What does Happily Ever After look like?

My pendulum has swung from poverty to plenty. From fear to joy. From self-doubt to self- love. At eight, I lived in fear, running, hiding, and wondering what the next day was going to bring. At sixty-eight, I live in gratitude, hiking, writing, and have countless choices for the next day.

Writing my book, allowed me to appreciate how many lives I’ve lived. I’ve been a beloved child that had everything she wanted to living in a broken-down trailer in Jackson Mississippi, hungry and afraid. I’ve been a poor immigrant that no one wanted to be friends with and a doctor that was adored by thousands of patients.

Isn’t life ironic? Just when you’re going in one direction, life abruptly makes a right turn and you are going in another. What’s important is the journey and how you traverse it, no matter what path you find yourself on.

Navigating this winding road called life, can be tricky. I’ve found a way to get to my final destination but it required, compassion, love, and a large dose of determination. I’m not saying the ride wasn’t difficult, but it didn’t have to make you feel like an accident ready to happen either.

First, determine what you want your final destination to look like; money, marriage, higher education, children, to be president. It was important for me to believe from the depth of my soul, that my destination was my mother…..I wasn’t going to settle for anything less; period! So, at eight years old, I prayed, dreamt, visualized, broadcasted, and persevered toward my goal; I was victorious in the end; love conquered all.

At twelve, my second life began. I had to determine what I wanted once again; I wanted to be somebody! Somebody people wanted to be friends with, somebody that wasn’t looked down on, somebody that could hold her head up high and feel good about herself. This second life was a little more complicated. I was poor, lived in a ghetto, and had little opportunities. The one thing I did have, was the love and support of my mother; it’s all I needed. She said, “From the neck down you are worth minimum wage Veronica, but from the neck up, the sky is the limit.” She told me to remember my ancestry. I was a warrior from a line of warriors.

My mother’s higher education was what pulled her and her four young children out of poverty in 1963. Being a woman, and an immigrant made her road harder than if she wasn’t a woman of color. Her road was full of hidden pot holes, but she never gave up till she reached her objective. Like my mother, I wasn’t going to give up. After driving myself up the steepest hills, I reached my destination at twenty-eight years old; I was now Dr. Veronica Slaughter.

In 1982, my dream was to finally afford beautiful things; car, house, clothes, jewelry. Well, this third life was full of wrong turns, dead ends, getting lost, and accidents. I survived all of it, but I was left with emotional wounds. Achieving all those material things didn’t free me from my past and insecurities. I thought having diamonds, couture clothes, a shiny new Mercedes, and a fat bank account was all anyone could ask for. I’d lunch with friends in Beverly Hills, worked out at Jane Fonda’s studio, and mingled with the rich and famous; these were dreams come true. As gratifying as this life was, I forgot about what was really important; I had lost the connection to my family. They loved me but I made no time for them till it was almost too late.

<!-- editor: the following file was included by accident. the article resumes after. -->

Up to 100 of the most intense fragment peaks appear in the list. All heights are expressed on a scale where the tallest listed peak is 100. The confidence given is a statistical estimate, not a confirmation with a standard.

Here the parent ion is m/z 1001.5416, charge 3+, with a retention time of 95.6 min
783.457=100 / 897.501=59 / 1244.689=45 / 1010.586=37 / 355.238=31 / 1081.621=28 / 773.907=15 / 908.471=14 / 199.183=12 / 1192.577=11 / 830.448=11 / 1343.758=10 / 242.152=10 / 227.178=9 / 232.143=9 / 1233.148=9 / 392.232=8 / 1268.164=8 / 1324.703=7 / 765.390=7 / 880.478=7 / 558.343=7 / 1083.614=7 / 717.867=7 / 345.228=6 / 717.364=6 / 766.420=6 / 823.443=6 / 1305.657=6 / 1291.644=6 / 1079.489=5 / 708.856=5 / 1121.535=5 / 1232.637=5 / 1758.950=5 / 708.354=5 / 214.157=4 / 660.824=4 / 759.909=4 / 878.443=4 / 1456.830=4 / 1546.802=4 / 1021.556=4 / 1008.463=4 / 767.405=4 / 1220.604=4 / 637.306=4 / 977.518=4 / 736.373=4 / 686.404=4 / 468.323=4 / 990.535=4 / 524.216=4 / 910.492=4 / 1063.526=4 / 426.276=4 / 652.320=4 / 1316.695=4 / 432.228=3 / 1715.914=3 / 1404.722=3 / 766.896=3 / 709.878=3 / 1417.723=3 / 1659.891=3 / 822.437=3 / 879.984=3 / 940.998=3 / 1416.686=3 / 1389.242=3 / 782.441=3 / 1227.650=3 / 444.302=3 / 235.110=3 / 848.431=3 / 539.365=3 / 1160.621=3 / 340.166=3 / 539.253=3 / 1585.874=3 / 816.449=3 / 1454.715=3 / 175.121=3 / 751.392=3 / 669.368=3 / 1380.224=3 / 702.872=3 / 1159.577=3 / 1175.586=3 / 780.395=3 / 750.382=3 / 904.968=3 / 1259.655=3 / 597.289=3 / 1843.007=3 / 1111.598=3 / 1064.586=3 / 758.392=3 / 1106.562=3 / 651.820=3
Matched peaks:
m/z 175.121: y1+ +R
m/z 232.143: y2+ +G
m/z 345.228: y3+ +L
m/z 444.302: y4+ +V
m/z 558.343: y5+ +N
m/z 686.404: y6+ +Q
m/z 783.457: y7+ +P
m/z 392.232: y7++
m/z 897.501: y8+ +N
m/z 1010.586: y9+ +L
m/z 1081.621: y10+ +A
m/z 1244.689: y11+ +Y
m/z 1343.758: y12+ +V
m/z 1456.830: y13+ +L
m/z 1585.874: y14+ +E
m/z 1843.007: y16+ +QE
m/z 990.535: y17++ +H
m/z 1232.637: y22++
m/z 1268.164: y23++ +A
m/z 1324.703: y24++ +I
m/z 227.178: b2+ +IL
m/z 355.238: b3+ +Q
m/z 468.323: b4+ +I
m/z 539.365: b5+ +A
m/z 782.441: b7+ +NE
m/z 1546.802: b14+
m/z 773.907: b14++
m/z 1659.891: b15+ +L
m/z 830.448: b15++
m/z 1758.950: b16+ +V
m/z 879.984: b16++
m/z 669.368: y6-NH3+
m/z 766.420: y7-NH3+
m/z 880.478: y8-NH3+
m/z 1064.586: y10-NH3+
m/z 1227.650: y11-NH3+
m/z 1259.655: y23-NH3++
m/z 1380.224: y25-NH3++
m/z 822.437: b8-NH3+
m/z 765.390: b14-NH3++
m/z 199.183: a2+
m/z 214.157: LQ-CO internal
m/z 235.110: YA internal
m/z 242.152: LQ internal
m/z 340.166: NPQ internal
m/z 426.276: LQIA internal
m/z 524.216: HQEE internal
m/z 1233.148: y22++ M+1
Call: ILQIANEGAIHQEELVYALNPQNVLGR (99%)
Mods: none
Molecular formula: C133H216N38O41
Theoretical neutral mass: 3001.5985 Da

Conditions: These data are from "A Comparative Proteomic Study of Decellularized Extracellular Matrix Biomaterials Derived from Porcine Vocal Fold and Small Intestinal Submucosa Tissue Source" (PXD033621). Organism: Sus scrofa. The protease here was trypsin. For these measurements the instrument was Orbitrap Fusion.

At sixty, I was lost internally; spiritually. This brings me to my life today and possibly my last life. I asked myself, “Where do I want my final destination to end?” Being the warrior, my mother taught me to be, I ventured outside my comfort zone to find what was missing in my life. On the outside, I had it all but on the inside, I was alone, lost, and depressed. Where do I start?

The first thing I did was to spend more time with my beloved mother. She is the reason I have what I do. She saved me and my siblings from a life of despair and hopelessness. I lost sight of that love and drifted from the stability my family provided me. My tunneled vision was making it! Being a success!  Boy was I wrong.

I came to the revelation, that I didn’t need diamonds to prove my value, clothes to impress strangers, money to show my worth, or ridiculously expensive beauty salon trips to reveal I was beautiful. I was valuable, beautiful, and worthy without any of it. My new destination was joy and happiness; not the kind you can touch but the kind that fills you up on the inside. I wanted to be filled with gratitude, and found it on the beautiful island of Maui.

I found happiness raising farm animals, driving a truck, and wearing faded jeans with flip-flops. My days are filled with writing, hiking, tending animals, doing yoga, and baking. I’m happier now than I’ve ever been.  My brothers, Vance and Vincent, my sister Valorie, and my beautiful mother Lily are all buried on this hollowed land I call home. I wake up every morning and smile as I look out my kitchen window and see my family. We are growing old together. I wouldn’t have written my book, memorializing our life, if I hadn’t gotten off the fast-moving freeway that I was on. Exiting was the best decision I could have made. I’ve not only found true happiness, I’ve found myself.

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